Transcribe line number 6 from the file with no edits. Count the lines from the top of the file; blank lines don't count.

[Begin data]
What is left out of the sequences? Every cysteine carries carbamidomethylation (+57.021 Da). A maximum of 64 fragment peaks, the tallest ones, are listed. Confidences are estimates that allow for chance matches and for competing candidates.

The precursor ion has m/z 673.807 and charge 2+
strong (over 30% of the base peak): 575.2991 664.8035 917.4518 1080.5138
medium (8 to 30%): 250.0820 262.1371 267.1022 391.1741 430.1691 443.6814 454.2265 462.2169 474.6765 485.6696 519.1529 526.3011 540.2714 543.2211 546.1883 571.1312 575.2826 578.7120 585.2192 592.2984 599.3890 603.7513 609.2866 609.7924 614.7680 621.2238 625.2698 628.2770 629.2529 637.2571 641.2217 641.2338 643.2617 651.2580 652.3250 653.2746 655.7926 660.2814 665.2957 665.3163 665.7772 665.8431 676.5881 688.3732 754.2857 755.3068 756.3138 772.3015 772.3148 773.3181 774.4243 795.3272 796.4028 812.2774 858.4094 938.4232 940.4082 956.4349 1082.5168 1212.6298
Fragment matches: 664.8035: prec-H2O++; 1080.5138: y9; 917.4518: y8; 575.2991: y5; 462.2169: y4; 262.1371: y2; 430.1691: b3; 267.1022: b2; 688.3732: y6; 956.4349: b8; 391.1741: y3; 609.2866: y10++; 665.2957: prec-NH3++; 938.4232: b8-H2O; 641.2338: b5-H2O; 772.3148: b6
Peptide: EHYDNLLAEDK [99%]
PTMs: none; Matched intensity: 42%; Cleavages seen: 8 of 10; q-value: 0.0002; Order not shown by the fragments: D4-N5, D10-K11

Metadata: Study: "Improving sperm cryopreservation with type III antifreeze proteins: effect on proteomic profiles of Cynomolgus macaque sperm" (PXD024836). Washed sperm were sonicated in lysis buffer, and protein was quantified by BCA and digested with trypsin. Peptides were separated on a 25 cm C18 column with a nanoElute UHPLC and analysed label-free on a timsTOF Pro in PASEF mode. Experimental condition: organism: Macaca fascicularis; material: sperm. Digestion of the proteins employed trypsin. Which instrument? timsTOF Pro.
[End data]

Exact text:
Peptide: EHYDNLLAEDK [99%]